When you start climbing a mountain, it’s hard to know how far it is to the top. You don’t know how long it will take, how steep it will get, or how many breaks you will need along the way. But as you get closer, you don’t want to turn back. You think of all the miles you’ve come so far, all the pristine views you’ve already seen, and you just want to see what it’s actually like on the top. And it helps when someone coming the other direction tells you it’s worth it, and encourages you to keep going.

Well I think life can be like that sometimes. We all go through seasons in life when everything is just hard, and sometimes you just feel like giving up. It may be illnesses, job loss, uncertainly, changes, inconveniences, or a number of other things. But it’s hard, no matter what it is and it can seem like there’s not a point to it all. But when you choose to trust Jesus, that He is working in all of the circumstances and He is taking you to a better place, you keep going. You persevere.

It may take weeks, or months or years. But one day you’ll get to look back on all that’s happened and see that God was doing something amazing. And even though it was hard and you felt like giving up, you can see that it was worth it. It’s like how it feels when you finally get to the top of a mountain. You can see some of the challenges you faced on the way up but you also get this amazing view that you couldn’t get from the bottom. And all those hours of climbing feel worth it.

The end of one year and the beginning of a new one is a good opportunity to stop and try to look back. You may not feel like everything’s great and you are on the mountaintop. But it’s good to stop and think about where you are, and where you were when the year started. What have you seen God do in the past year? What are you grateful for?

I got to do a lot of traveling this past year, which I’m grateful for. I got to see literal mountaintops and spend time with friends and family. But I also went through some hardships. Life isn’t easy, and there are days that just suck. But those hardships showed me how God will take care of me and how He’s placed people in my life to help and encourage me. I know God was using those hard times to grow me and He has a purpose for them and for me. And I’m looking forward to where He’ll take me in the new year.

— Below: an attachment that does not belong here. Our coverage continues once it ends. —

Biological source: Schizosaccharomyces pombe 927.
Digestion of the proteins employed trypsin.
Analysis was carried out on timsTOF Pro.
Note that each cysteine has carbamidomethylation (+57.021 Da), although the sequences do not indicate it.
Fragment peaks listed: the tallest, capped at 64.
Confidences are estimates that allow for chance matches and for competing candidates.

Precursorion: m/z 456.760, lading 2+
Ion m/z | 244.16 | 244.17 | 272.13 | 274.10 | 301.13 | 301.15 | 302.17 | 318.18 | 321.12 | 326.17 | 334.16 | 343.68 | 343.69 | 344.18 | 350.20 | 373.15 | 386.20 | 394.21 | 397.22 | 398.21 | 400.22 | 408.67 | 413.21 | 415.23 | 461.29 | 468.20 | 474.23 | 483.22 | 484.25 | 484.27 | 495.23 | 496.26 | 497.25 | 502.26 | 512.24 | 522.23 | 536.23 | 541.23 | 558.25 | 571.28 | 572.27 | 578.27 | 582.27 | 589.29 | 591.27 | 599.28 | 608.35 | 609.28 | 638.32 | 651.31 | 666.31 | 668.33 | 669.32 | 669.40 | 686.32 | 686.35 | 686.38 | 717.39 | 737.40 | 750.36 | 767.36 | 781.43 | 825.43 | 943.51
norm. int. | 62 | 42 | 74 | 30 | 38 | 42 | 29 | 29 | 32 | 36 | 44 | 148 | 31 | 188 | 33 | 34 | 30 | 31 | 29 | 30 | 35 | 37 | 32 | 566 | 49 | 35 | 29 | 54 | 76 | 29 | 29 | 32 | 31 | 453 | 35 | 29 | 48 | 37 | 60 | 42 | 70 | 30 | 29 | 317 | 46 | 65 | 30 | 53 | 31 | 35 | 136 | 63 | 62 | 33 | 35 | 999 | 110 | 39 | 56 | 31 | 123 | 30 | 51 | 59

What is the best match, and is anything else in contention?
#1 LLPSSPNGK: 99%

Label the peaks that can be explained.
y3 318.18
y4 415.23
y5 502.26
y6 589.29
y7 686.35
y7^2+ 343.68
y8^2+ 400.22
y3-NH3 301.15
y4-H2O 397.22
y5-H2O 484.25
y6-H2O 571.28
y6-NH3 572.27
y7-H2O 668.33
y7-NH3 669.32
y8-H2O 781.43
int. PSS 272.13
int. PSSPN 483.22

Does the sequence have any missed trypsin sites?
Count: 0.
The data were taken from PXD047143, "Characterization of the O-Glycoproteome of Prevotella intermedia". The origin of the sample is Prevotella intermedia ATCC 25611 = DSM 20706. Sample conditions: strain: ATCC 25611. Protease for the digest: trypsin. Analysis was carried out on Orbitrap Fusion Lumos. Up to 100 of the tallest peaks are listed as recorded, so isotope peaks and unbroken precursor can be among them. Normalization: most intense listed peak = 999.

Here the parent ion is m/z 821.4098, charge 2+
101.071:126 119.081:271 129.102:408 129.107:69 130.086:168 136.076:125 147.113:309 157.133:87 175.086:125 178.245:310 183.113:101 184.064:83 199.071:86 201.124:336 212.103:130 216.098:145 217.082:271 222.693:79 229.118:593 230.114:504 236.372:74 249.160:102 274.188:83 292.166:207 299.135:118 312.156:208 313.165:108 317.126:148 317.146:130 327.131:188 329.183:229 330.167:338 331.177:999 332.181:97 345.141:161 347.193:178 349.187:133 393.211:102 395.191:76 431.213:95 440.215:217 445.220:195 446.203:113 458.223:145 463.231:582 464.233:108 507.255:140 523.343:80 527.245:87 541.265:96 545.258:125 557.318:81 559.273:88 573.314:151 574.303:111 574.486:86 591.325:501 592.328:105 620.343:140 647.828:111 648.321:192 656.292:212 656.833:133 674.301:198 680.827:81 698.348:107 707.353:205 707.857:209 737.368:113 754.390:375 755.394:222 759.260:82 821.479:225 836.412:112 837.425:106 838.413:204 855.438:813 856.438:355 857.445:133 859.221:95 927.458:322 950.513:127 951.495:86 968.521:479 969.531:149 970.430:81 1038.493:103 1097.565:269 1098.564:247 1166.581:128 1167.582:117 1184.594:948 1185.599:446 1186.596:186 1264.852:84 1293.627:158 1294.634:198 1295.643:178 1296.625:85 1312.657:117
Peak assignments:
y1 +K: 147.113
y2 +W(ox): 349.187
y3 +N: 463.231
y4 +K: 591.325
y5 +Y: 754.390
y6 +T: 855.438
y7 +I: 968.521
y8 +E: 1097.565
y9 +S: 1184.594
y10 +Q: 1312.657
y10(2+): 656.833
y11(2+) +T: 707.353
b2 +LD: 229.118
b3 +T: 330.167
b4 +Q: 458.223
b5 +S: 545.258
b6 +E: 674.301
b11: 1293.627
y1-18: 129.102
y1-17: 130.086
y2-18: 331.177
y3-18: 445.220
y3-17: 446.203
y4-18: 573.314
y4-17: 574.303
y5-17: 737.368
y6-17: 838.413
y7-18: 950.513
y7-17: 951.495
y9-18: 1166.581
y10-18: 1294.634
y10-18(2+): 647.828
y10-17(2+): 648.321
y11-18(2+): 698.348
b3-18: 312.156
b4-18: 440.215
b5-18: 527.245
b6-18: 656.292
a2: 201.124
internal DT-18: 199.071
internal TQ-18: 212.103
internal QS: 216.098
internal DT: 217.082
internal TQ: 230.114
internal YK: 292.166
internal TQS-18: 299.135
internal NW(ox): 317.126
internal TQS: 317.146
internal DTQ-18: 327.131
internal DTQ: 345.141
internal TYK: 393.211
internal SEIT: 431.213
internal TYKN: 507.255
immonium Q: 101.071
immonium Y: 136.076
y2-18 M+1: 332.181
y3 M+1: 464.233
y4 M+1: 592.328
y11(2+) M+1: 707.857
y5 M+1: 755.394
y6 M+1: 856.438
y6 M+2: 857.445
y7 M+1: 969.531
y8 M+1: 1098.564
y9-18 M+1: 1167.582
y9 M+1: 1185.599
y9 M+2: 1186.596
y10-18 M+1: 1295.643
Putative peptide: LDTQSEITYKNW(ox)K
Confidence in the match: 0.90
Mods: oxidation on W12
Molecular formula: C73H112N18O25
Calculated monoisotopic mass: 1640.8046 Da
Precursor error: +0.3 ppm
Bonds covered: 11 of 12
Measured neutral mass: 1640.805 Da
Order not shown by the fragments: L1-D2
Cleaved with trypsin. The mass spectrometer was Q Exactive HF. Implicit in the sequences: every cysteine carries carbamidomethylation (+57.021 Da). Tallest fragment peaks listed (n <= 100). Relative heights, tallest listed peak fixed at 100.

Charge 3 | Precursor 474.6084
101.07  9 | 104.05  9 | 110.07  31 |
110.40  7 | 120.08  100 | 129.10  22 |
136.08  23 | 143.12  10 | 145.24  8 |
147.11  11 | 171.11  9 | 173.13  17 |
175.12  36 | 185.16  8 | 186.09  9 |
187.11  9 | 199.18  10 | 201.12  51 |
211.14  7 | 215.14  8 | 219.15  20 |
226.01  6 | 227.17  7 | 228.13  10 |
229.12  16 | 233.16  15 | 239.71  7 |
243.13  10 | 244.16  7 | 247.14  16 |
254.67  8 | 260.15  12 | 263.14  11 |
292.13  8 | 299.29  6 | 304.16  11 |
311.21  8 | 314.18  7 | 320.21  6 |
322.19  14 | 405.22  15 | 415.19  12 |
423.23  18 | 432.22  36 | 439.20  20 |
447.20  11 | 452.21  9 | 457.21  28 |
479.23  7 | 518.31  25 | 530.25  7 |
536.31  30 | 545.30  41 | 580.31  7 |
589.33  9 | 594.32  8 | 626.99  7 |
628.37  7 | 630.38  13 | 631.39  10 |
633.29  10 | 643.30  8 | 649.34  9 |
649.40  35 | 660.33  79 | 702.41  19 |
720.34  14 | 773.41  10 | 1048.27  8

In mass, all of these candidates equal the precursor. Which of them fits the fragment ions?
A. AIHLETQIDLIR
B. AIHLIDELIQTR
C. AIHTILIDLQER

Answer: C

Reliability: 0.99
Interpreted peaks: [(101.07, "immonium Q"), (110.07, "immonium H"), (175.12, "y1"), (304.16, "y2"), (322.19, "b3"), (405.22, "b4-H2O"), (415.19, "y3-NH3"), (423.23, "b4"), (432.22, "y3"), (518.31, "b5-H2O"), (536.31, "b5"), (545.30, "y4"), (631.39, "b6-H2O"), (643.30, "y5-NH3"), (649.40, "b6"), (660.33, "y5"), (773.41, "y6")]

So anyway, here are a few pictures from my mountaintops from the past year. I hope they remind you to persevere and keep going today, trusting that God is going to get you where He wants you, and it will be worth it. Happy New Year!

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Jesus Changes Things

Now that summer is getting closer, I’ve been thinking about how it’s going to look different than past summers. For the past thirteen years (since 2003) I have taken part in our church’s summer outreach called Great Adventure. If you’ve read my blog for awhile, you’ve seen some posts about it in the past. Looking back, it really has had a huge impact on me personally. The first year I attended a Backyard Bible Club as one of the oldest children. (I was going into 7th grade). It’s similar to a Vacation Bible School except that the high school and middle school students from our church would go into different neighborhoods to run a club for a little over an hour. Adults helped drive the students and host the clubs but the students did the teaching.

The next year when I was going into 8th grade I joined one of the student teams and helped teach grade school kids who came to the clubs. It was a huge growing experience for me. I learned how to talk in front of a crowd, connect with kids, share the gospel with different illustrations, and be a part of a team. The next year I was stretched even more. I was going into high school and old enough to be a captain or leader of one of the student teams. It was intimidating, but I felt like God really wanted me to say yes, so I did. I went to several training camps for the first time (I should have gone to one of them the year before, but was on a vacation during it). That summer I learned so much about relying on God, trusting Him, and stepping out in obedience. I got to see kids come to Christ and see my own growth in sharing the gospel and doing what was uncomfortable.

After that year, I was hooked. I wanted to do Great Adventure every year. It had changed me, made me more confident in what God could do if I trusted Him and obeyed. It was exciting to see Him answer prayers, give us energy and work in the lives of the children we were teaching.

Although I wanted to be a part of it, I didn’t exactly want to be a leader again. I thought I’d done my time and now that there were more high schoolers in our youth group, I could let someone else be the captain. But God had other ideas. I ended up being a captain every summer after that up until I graduated from high school and went to college.

You know how when something really works for you, you think it should work the same for others? Like you don’t want it to change? It’s easy to make a good thing into a tradition. I totally do the same thing with restaurants. I keep going back to the ones I’ve been to before and am more hesitant to try new places. But anyway, for the next four years I always returned home for the summer and helped however I could with Great Adventure. It usually meant going to the training camps, taking pictures at the clubs, organizing supplies, and just helping others with what I had learned.